It was the time of apprehensive mothers, of taciturn fathers, and of burly older brothers, but it was also the time of blankets, of quilts, and of ponchos, and so no one thought it strange that Carla and Gonzalo would spend two or three hours every evening curled up on the sofa beneath a magnificent red poncho made of Chiloé wool that, in the freezing winter of 1991, seemed like a basic necessity.
In spite of all the obstacles, the poncho strategy allowed Carla and Gonzalo to do practically everything, except for the famous, the sacred, the much feared and longed-for penetration. Carla’s mother’s strategy, meanwhile, was to feign the absence of a strategy. At most she would occasionally ask them, trying to chip away at their confidence with almost imperceptible irony, if perhaps they weren’t a little warmish, and they would reply in unison, their voices faltering like a couple of terrible acting students, that no, in fact, it really is freezing cold in here.
Then Carla’s mother would disappear down the hall and turn her attention back to the TV drama she was watching in her room, on mute—the TV in the living room was loud enough, because Carla and Gonzalo were watching the same show, which they weren’t all that interested in, but the unspoken rules of the game stipulated that they had to pay attention, if only so they could respond naturally to Carla’s mother’s comments when she reappeared in the living room, at uncertain and not necessarily frequent intervals, to arrange flowers in a vase or fold napkins or carry out some other task of questionable urgency. Then she would glance sidelong toward the sofa, not so much to look at them as to make them feel that she could see them, and she’d slip in phrases like, Well, she was pretty much asking for it, or That guy’s a few cards short of a deck, and then Carla and Gonzalo, always in unison and scared stiff, practically naked under the poncho, would answer, Yeah, or Totally, or She’s so in love.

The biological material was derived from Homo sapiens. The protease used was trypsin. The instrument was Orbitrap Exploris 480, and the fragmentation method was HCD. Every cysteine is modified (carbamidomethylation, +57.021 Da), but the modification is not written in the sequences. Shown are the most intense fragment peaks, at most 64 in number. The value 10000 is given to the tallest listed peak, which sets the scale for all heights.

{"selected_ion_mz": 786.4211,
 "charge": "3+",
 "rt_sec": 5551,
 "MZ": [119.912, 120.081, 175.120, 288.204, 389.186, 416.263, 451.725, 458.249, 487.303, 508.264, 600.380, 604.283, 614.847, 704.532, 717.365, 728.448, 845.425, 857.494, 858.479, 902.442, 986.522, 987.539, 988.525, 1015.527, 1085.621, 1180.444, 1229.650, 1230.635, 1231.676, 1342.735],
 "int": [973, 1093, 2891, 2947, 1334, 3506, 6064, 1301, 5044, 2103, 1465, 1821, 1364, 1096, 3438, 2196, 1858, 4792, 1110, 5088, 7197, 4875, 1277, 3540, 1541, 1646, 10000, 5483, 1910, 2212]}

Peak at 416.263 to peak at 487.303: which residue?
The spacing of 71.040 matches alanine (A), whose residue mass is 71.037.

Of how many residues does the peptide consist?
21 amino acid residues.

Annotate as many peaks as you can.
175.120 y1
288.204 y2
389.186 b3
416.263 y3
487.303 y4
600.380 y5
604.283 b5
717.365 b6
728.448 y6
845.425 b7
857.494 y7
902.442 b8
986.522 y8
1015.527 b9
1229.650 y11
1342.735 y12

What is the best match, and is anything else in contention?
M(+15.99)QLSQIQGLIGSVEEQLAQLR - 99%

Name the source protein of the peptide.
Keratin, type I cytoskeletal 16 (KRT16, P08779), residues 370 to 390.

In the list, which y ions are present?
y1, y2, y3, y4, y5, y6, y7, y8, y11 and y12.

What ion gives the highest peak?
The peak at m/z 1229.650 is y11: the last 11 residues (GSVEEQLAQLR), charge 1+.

Carla’s intimidating older brother—who did not play rugby, but whose size and demeanor could easily have gotten him drafted to the national team— usually came home after midnight, and the rare times he arrived earlier he locked himself in his room to play Double Dragon, though there was still the risk he would come downstairs for a salami sandwich or a glass of Coke. Luckily, when that happened Carla and Gonzalo could count on the miraculous help of the staircase, in particular the second—or penultimate—step: from the moment they heard its strident creak until the instant the older brother landed in the living room exactly six seconds went by, which was long enough for them to get situated under the poncho so they looked like two innocent strangers weathering the cold together out of simple solidarity.
The futuristic theme song of the evening news marked, every night, the end of the session: the couple would go to the front yard and play out a passionate goodbye that sometimes coincided with the arrival of Carla’s father, who would flash the Toyota’s headlights and rev its engine, either as a greeting or as a threat.
“This little romance is lasting a bit too long, if you ask me,” he would add with an arch of his eyebrow, if he was in a good mood.